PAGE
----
Caterpillars and construction aren’t Stanford’s only epidemics. From blender bottles to scheduling coffee-and-catch-ups on your Google calendar three weeks in advance, there’s an underlying approach to life that’s more spiritually unhealthy than we realize. The best of us can’t help but fall into it at times, while the worst know nothing else. I call it technê thinking. When you understand what it is, you’ll know it when you see it; once you notice it you’ll never stop noticing it.
This isn’t about the techy-fuzzy divide, I promise. The humanities could certainly find more qualified and eager apologists than me. In a word, technê thinking is about efficiency. It’s a mindset that values maximizing utility and minimizing difficulty above all else, while disregarding style or concern for process. It’s also easier to understand in practice than it is in theory, so let me give you some examples.
Soylent? Protein powder? The gallon of milk a day diet? Pure technê. Why eat like a human being when you have science (or an insane lactose tolerance) on your side? The same attitude is at play whenever you see the word “fuel” used to describe food in a Stanford dining hall. Eating is one of our basest activities, so why not raise it the level of the aesthetic? But here, technê thinking devalues the process by focusing on the product. By treating food as only instrumental eating comes to look like an annoying necessity and loses any possibility of becoming an end in itself.
Among the ranks of technê I’d also include speed-reading, power-napping, motorized skateboards, Crossfit, Kettle bells and putting a shot of vodka in your natty light. Hopefully you’re seeing the trend by now.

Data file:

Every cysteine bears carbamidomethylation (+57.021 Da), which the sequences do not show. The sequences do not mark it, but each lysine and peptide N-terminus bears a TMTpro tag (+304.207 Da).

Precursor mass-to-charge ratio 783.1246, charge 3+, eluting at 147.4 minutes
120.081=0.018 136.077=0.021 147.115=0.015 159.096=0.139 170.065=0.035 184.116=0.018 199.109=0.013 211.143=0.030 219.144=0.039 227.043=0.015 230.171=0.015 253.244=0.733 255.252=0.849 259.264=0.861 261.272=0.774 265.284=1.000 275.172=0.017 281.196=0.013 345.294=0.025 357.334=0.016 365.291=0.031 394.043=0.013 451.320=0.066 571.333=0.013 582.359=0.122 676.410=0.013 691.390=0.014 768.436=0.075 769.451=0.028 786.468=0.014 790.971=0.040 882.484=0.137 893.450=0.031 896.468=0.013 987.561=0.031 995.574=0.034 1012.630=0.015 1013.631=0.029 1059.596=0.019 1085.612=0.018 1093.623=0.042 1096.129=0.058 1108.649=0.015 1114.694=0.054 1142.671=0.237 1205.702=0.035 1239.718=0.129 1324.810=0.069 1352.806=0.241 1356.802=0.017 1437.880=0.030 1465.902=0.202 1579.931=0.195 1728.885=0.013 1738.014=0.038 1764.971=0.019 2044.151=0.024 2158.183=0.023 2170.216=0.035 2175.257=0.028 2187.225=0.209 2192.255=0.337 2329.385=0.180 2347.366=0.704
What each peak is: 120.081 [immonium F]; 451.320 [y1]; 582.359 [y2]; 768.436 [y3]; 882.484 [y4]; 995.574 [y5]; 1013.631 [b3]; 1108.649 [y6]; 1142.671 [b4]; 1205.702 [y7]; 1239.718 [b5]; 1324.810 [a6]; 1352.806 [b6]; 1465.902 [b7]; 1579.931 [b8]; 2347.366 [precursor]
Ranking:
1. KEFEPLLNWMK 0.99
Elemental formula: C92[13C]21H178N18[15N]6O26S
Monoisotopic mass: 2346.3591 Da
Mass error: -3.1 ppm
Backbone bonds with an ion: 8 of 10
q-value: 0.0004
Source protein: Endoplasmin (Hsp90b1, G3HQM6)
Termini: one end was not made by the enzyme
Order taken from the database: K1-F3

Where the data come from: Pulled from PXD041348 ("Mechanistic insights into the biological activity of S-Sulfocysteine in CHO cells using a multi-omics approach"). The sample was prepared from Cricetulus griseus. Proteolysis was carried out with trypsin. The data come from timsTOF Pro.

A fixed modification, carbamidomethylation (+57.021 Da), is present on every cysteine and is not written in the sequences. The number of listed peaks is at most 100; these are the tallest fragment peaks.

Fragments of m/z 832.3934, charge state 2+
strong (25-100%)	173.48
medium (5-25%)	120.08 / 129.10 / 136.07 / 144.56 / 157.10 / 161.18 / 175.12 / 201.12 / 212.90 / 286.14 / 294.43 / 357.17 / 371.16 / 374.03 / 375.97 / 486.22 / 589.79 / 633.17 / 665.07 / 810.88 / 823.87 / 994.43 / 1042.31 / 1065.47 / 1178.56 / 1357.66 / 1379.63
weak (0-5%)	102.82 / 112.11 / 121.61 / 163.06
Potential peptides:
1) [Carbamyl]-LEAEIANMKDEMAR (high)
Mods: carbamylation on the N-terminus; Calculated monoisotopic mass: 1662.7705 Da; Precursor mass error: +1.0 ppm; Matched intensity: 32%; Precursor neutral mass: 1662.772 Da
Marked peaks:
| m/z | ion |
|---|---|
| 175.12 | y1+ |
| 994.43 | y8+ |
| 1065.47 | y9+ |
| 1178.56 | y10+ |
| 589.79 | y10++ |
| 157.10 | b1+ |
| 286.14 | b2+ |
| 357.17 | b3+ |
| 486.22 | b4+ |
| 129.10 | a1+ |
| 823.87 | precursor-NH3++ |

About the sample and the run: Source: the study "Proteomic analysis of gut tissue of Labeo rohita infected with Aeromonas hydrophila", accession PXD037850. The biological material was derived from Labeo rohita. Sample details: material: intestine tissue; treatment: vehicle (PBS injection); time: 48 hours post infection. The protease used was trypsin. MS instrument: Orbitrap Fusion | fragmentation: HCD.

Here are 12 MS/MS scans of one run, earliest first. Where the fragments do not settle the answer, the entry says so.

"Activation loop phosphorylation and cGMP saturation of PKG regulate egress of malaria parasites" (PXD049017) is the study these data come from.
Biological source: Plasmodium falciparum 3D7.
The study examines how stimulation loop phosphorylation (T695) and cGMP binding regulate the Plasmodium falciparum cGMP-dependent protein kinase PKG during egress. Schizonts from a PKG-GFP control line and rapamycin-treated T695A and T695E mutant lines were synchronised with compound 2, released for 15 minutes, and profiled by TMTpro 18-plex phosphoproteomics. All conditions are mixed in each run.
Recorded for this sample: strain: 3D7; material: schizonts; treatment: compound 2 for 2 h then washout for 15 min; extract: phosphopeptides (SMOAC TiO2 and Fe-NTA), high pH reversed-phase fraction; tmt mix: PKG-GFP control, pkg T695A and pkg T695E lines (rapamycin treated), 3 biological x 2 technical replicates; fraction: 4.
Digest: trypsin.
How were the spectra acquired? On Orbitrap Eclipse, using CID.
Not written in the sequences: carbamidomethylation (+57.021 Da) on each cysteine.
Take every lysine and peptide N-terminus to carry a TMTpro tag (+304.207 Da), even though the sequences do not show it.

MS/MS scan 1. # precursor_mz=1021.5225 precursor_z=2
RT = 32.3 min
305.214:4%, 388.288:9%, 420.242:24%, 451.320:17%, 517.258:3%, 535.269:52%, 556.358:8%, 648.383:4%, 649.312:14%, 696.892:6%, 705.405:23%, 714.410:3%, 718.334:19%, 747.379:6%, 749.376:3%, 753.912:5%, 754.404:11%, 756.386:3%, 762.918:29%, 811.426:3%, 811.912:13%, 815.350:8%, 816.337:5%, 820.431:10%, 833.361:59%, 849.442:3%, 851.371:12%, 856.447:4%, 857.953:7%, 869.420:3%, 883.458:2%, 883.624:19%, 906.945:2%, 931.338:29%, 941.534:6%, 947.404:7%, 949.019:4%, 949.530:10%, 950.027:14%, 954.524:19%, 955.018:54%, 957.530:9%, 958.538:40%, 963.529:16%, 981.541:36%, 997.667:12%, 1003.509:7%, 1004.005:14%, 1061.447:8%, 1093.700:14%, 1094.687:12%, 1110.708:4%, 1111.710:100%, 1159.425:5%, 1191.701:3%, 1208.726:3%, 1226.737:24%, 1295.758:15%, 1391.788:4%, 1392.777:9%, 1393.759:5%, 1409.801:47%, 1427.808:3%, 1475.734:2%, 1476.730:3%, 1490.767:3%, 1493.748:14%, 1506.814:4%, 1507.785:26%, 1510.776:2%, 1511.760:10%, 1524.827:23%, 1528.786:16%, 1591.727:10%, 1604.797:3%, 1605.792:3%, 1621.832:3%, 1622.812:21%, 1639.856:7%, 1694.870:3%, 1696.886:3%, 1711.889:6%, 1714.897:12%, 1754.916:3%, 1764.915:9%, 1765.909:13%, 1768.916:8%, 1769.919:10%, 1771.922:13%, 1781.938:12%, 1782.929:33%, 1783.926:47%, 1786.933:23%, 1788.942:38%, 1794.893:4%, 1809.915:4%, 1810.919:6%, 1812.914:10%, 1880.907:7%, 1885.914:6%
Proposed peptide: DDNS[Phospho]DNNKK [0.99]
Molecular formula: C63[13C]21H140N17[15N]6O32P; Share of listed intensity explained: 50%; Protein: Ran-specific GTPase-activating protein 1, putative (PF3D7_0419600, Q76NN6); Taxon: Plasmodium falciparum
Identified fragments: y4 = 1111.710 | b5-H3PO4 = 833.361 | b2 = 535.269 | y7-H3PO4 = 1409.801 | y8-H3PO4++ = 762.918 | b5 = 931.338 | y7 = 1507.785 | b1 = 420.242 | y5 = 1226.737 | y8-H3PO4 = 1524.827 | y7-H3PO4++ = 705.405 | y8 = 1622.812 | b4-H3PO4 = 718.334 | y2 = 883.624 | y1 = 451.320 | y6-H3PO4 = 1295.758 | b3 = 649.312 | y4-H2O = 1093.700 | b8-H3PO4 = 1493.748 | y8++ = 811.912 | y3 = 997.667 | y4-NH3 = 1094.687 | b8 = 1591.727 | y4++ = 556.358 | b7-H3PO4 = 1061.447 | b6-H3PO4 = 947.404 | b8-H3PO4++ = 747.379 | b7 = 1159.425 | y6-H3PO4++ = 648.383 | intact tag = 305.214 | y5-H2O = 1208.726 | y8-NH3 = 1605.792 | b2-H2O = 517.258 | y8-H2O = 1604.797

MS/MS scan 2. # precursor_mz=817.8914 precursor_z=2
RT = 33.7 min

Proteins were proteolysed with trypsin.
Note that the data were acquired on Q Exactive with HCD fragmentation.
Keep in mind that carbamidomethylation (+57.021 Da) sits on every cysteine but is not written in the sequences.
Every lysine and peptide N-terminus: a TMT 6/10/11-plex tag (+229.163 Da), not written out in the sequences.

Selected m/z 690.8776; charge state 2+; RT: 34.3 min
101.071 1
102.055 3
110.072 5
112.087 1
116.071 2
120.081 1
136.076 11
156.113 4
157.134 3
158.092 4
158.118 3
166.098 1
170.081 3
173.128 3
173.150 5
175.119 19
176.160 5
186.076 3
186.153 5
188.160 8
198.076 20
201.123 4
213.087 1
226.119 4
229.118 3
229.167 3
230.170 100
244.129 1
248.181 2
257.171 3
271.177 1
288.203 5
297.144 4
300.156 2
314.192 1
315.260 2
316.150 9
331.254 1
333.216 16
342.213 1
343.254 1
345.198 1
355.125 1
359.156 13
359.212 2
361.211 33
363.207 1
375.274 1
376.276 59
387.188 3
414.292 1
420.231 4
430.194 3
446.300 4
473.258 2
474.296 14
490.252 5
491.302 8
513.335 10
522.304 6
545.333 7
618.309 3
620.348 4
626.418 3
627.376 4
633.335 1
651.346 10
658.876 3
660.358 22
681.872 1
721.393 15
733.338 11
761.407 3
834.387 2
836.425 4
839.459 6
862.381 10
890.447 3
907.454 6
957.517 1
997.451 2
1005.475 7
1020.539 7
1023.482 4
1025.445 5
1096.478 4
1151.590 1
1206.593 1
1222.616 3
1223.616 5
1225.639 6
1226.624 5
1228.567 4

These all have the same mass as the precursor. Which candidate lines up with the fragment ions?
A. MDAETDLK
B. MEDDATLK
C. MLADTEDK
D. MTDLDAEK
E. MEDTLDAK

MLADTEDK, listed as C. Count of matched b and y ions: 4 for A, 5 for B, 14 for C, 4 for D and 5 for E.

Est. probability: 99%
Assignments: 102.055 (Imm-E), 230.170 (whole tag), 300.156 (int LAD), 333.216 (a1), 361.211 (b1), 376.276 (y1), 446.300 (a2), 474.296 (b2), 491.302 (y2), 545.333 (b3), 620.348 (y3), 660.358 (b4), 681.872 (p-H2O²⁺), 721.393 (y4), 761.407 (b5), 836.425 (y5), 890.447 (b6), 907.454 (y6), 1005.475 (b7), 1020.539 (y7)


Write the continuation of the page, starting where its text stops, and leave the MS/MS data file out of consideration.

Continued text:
Some of the best things (gyros, yogurt, democracy) come from the Greeks (despite their responsibility for natural slavery). So does technê, sort of. I first encountered it in Aristotle. For him, technê means a species of knowledge (epistêmê) dealing with crafts like shipbuilding, horsemanship, medicine, etc. More broadly, it can refer to any human productive activity that applies such knowledge. The value of crafts lie in the objects they produce, since by definition a craft aims at producing some object.
So, by wrenching the term out of its technical context, mixing in equal parts humor and misanthropy and reapplying it to lived experience, technê thinking was born as a new tool to understand the world around me and the secret motivations of the people in it. (That’s what philosophy is for, right?) Of course, I was aware of the attitude technê thinking describes, but it’s often the case that you can’t fully grasp a phenomenon until you can put a name to it. And to give credit where credit is due, the idea isn’t totally my invention, but part of a larger cache of pseudo-intellectual jargon born out of my freshman dorm friend group.
But, you may be thinking, I like my protein powder. And “the aesthetic”? I can only pretend to be interested in things that don’t make me more marketable. (Come at me, Google.) But there’s a reason I write opinions, and any evaluation of the world I make is just that, my opinion. Stay in the cave, if you like, and enjoy your shadows. But to me, a human being isn’t a budget or a program; he cannot be optimized, nor should he be. That doesn’t altogether preclude self-improvement, as long as it’s tempered by pessimism.
The danger in technê thinking is more than a matter of principle. In a sense, it’s really about quality of life. Technê thinking makes activities into tasks just so that they can be accomplished better. It all goes back to that platitude I learned from a Bruce Lee poster in my mother’s office: Life is the journey, not the destination. The downside to making life easier is you make it more mechanized too, and then you’re on autopilot. Even if I can’t convince you to cast out your Apple Watch, at least you should be scared of living like that.
Contact Iain Espey at iespey ‘at’ stanford.edu.